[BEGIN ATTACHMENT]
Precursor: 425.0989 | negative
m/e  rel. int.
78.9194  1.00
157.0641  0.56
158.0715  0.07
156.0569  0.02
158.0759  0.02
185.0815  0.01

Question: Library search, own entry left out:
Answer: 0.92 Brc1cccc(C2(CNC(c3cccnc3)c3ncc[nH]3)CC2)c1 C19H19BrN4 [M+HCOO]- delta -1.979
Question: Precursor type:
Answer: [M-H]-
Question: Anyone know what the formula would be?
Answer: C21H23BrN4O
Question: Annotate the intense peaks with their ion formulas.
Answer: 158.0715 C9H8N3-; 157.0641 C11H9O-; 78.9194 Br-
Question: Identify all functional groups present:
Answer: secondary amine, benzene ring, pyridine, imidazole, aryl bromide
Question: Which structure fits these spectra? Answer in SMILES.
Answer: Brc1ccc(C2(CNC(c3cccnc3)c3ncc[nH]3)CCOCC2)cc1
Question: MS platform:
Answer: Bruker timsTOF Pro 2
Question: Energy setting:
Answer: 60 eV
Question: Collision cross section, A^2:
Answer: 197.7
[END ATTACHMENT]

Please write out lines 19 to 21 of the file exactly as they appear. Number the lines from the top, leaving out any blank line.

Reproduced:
Question: Which structure fits these spectra? Answer in SMILES.
Answer: Brc1ccc(C2(CNC(c3cccnc3)c3ncc[nH]3)CCOCC2)cc1
Question: MS platform: